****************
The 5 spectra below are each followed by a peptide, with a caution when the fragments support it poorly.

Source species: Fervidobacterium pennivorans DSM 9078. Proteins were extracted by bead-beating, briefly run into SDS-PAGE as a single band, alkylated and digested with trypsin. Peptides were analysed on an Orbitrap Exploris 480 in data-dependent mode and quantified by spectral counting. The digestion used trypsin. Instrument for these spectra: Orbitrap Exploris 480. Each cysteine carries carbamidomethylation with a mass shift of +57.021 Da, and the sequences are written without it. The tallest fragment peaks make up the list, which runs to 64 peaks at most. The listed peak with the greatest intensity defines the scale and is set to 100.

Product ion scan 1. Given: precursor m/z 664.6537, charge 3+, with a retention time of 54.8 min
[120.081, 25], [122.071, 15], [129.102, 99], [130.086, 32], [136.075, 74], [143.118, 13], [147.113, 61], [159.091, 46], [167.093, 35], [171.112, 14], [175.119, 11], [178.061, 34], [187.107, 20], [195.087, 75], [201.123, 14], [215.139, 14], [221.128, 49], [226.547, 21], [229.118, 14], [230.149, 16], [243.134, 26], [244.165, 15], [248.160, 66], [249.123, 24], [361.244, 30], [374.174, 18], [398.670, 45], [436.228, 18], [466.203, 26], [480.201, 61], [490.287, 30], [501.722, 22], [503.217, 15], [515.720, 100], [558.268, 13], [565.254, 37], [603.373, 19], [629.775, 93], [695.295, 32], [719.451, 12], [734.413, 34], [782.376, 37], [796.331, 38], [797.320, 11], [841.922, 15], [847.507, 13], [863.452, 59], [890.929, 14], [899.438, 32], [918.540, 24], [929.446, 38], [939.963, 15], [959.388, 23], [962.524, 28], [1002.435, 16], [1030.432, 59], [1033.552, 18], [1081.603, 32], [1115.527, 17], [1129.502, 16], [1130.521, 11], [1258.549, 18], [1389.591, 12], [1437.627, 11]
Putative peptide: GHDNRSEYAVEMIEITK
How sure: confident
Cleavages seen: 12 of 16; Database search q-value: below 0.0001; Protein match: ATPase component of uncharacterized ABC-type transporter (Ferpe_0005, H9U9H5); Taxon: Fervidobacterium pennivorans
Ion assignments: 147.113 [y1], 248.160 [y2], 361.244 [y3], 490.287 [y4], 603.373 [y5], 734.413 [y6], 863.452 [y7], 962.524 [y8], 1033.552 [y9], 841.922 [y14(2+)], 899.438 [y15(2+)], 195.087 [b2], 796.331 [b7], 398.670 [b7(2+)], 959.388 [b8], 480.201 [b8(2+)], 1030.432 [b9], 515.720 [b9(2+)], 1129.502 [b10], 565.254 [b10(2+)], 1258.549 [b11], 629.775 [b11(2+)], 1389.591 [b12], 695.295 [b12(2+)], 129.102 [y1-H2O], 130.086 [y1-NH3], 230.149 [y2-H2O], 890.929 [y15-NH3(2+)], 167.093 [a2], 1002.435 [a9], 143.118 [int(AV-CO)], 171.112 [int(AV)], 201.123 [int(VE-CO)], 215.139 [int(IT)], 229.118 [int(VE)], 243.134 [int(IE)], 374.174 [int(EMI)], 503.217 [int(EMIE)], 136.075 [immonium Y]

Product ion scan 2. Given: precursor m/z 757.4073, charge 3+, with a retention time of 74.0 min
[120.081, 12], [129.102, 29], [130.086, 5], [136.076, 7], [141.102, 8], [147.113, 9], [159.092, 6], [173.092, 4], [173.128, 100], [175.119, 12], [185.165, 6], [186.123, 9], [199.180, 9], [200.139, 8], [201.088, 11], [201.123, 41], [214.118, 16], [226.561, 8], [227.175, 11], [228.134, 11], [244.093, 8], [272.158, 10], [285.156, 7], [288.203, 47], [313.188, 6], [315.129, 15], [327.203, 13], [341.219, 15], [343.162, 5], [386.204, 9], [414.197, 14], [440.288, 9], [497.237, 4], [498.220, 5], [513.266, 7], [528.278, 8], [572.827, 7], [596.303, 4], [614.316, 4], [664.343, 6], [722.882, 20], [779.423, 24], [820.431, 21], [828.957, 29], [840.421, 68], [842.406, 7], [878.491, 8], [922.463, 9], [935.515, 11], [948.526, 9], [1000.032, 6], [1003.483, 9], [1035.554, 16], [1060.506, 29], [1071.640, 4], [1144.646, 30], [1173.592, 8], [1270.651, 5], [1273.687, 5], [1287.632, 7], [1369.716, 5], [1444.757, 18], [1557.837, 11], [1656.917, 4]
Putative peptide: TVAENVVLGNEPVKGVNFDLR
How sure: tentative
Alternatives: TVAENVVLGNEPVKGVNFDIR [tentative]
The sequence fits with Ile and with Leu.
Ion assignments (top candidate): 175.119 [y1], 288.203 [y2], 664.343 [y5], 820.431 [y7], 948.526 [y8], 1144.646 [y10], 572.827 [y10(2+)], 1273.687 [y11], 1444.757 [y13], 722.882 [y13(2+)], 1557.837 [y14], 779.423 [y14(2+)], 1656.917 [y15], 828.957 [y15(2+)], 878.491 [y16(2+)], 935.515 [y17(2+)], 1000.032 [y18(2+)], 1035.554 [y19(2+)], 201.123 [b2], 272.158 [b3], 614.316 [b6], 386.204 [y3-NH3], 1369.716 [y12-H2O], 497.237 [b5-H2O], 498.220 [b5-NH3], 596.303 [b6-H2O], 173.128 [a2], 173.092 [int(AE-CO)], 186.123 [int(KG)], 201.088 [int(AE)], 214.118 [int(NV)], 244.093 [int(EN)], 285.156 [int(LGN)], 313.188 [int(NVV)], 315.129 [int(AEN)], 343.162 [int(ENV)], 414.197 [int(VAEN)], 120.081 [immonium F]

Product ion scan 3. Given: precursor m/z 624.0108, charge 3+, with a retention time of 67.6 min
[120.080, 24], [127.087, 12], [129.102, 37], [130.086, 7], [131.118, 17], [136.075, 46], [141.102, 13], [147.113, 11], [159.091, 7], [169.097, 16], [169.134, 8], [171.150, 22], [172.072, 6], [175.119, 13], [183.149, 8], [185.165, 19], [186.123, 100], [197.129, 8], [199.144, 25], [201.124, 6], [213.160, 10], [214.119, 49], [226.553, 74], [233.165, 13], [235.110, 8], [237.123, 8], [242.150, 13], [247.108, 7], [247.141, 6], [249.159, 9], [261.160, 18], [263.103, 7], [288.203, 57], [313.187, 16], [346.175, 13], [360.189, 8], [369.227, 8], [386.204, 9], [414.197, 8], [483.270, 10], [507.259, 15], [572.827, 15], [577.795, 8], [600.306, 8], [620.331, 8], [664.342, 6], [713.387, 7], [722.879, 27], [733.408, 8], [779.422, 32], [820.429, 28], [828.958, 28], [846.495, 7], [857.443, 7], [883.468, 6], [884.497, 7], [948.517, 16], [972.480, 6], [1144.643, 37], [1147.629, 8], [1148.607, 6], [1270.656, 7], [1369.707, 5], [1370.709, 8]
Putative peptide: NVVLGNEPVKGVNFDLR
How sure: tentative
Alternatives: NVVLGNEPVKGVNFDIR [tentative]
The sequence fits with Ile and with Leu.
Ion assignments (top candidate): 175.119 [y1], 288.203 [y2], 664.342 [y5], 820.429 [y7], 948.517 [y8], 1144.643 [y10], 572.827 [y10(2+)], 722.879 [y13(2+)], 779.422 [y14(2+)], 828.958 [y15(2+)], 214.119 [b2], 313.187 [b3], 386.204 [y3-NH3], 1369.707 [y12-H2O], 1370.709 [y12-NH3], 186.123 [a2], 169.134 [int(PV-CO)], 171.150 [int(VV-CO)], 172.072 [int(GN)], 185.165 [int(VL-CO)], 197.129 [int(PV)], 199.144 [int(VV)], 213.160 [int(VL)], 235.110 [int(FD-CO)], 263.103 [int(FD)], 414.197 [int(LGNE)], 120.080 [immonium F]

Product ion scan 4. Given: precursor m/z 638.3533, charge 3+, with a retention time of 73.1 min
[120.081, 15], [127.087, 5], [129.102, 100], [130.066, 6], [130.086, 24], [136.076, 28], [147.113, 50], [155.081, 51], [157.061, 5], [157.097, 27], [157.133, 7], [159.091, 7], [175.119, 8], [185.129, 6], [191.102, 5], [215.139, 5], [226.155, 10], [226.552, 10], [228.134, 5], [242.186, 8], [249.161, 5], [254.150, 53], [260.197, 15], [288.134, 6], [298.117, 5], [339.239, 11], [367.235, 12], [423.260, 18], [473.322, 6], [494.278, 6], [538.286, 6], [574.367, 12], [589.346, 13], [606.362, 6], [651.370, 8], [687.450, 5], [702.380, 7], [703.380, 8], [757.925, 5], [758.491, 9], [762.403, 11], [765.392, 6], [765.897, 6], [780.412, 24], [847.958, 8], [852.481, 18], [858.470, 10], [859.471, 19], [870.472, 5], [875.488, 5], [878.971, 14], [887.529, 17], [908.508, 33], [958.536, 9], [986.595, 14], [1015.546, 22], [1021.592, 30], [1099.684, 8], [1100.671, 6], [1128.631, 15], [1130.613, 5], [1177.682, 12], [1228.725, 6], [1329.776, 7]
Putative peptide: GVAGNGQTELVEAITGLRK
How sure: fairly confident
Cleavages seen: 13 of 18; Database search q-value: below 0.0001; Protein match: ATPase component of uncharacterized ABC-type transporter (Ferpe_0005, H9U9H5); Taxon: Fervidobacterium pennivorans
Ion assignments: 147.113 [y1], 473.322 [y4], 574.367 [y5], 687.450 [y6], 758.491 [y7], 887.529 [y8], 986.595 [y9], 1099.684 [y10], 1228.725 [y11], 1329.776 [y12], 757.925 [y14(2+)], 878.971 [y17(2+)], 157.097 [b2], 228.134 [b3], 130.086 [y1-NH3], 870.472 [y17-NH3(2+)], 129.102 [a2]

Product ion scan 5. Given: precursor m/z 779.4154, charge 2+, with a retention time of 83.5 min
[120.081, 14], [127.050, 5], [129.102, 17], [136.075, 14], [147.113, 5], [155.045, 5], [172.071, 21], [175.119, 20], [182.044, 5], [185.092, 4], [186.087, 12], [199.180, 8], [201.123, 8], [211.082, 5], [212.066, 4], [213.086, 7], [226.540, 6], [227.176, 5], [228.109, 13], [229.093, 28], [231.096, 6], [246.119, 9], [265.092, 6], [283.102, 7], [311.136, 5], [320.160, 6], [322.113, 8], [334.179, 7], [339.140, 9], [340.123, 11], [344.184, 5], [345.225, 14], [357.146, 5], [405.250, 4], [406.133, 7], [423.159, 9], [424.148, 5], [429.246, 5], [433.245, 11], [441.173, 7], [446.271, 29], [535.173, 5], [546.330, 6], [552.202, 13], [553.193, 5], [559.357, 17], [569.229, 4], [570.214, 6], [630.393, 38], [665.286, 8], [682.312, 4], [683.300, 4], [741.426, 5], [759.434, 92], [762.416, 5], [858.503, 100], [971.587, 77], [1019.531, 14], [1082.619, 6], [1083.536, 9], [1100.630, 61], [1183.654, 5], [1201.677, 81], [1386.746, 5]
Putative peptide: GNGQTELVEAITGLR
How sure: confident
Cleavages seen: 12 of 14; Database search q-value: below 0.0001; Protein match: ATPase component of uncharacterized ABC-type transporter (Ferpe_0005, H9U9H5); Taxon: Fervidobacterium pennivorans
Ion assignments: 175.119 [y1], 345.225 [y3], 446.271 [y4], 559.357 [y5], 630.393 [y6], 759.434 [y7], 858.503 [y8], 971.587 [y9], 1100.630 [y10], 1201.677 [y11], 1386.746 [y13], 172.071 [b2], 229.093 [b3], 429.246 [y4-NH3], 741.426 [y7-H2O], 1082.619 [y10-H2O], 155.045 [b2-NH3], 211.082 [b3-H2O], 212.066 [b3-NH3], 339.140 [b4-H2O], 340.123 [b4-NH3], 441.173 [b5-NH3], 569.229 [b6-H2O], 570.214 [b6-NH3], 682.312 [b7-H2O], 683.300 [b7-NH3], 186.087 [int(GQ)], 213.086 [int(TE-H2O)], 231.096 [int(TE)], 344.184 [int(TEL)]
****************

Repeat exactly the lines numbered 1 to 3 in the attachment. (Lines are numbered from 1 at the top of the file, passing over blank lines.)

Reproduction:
The 5 spectra below are each followed by a peptide, with a caution when the fragments support it poorly.

Source species: Fervidobacterium pennivorans DSM 9078. Proteins were extracted by bead-beating, briefly run into SDS-PAGE as a single band, alkylated and digested with trypsin. Peptides were analysed on an Orbitrap Exploris 480 in data-dependent mode and quantified by spectral counting. The digestion used trypsin. Instrument for these spectra: Orbitrap Exploris 480. Each cysteine carries carbamidomethylation with a mass shift of +57.021 Da, and the sequences are written without it. The tallest fragment peaks make up the list, which runs to 64 peaks at most. The listed peak with the greatest intensity defines the scale and is set to 100.

Product ion scan 1. Given: precursor m/z 664.6537, charge 3+, with a retention time of 54.8 min